Unique COVID-19 Challenges Being Met By Humanitarian Cold Chain Services


With the ongoing pandemic crisis, it is heartening to learn that new strides in humanitarian supply chains are being made by leading providers of national distribution services.

At the forefront of this effort is the American Logistics Aid Network (ALAN) which has been aiding the Arkansas Foodbank by giving it over 2 million extra pounds of perishable and non-perishable food donated by suddenly overstocked restaurant suppliers.

Core-Mark’s regional distribution center in Forrest City, Ark., is donating the use of several of its drivers, trucks and temperature-controlled trailers to deliver the donated food.

Currently, the Core-Mark team regularly transports the donated food from Arkansas Foodbank’s warehouse in Little Rock to food pantries, soup kitchens, churches and other centers in a 33-county service area.

“Climate-controlled units and transportation services are always hugely valuable commodities, but especially at times like these when so many additional families need food,” said Kathy Fulton, Executive Director, ALAN. “We were so pleased when Core-Mark agreed to assist with this project, and we are grateful for their partnership and commitment to serving communities in need.”

As noted in SCMR last year, Fulton participated in USC’s 7th Annual Global Supply Chain Excellence Summit, where she helped examine the current state of humanitarian aid

In an exclusive interview with Supply Chain Management Review, Fulton shared these insights on the current state of cold chain services.

Supply Chain Management Review (SCMR): How have your members leveraged new cold chain services to reach those most in need?

Kathy Fulton: Certainly not new technology, but refrigerated technology is playing a huge role right now. The majority of products at food banks and pantries are shelf stable, and the facilities have small amounts of chilled or frozen space.

SCMR: Can you describe the supply chain?

Fulton: The products being distributed by USDA programs like Coronavirus Food Assistance Program are primarily perishables like proteins, dairy, and fruits and vegetables. The need for temporary cold storage – whether in refrigerated trailers/containers or available warehouse space has increased dramatically during the pandemic.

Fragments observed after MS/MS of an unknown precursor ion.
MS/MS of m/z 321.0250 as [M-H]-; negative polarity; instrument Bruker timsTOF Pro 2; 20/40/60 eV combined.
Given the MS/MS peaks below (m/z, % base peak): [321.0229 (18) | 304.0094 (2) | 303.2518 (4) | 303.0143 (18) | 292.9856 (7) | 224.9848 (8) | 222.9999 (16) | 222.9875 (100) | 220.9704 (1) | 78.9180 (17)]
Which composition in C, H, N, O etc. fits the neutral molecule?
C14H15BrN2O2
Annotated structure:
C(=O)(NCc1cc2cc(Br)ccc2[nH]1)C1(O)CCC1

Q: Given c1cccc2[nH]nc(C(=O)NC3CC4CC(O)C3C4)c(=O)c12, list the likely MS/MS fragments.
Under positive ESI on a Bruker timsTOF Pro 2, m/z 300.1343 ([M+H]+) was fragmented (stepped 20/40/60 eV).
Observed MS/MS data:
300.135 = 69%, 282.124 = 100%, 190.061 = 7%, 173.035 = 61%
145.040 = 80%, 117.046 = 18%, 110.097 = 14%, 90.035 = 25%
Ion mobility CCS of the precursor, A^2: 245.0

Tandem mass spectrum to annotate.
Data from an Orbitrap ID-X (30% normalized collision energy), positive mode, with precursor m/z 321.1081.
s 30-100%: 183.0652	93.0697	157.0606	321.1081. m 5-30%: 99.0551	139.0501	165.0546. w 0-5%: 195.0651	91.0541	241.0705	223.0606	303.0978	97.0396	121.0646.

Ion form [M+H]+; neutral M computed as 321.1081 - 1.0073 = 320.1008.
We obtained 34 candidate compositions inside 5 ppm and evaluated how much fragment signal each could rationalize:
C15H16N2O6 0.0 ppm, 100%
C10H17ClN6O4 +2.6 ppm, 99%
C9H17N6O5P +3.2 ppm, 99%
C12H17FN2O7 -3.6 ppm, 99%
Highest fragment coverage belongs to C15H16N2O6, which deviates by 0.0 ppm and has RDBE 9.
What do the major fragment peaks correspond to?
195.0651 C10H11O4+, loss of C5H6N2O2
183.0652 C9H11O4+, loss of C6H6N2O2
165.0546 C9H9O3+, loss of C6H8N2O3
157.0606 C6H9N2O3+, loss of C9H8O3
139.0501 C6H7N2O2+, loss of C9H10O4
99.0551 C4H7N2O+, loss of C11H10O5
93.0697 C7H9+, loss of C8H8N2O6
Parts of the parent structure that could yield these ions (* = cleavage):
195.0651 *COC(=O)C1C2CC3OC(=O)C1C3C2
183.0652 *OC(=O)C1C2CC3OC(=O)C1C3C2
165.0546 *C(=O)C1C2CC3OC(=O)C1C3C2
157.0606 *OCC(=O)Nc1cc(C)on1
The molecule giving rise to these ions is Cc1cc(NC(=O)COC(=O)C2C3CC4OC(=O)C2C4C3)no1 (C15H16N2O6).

Where does quality infrastructure play the biggest role?

Fulton: During the height of the stay-at-home orders, it was very interesting to talk with shippers and transportation providers who loved the lack of traffic on roadways. For those who needed to transit areas that are notorious transportation bottlenecks, the reduced congestion increased the velocity of their supply chains.

SCMR: How has ALAN’s past performance helped during this current emergency?

Fulton: When you consider the extreme demand spikes for many products, that probably helped keep some of the more fragile supply chains from even more challenges. We already know our supply chains struggle when we have a weather-related disaster that increases demand but closes roads and bridges, and power, water, wastewater, and other public infrastructure. Those traditional disasters are typically isolated to a geographic region. If we have some type of additional stressor with supply chains everywhere still stretched as they are due to the pandemic, and it causes infrastructure challenges, we won’t be able to surge support from elsewhere. Suddenly a disaster becomes a truly catastrophic scenario.

SCMR: Is there adequate warehousing to meet most of your needs?

Fulton: We’ve not had a lot of requests for cold chain warehousing, so difficult for me to say. But I am aware of at least one case where we needed some warehouse space for a partner, and a couple of the groups we asked were unfortunately unable to support it due to the pace of their operations.

About the Author

Patrick Burnson, Executive Editor

Patrick Burnson is executive editor for Logistics Management and Supply Chain Management Review magazines and web sites. Patrick is a widely-published writer and editor who has spent most of his career covering international trade, global logistics, and supply chain management. He lives and works in San Francisco, providing readers with a Pacific Rim perspective on industry trends and forecasts. You can reach him directly at [email protected]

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2020-07-29 14:02:00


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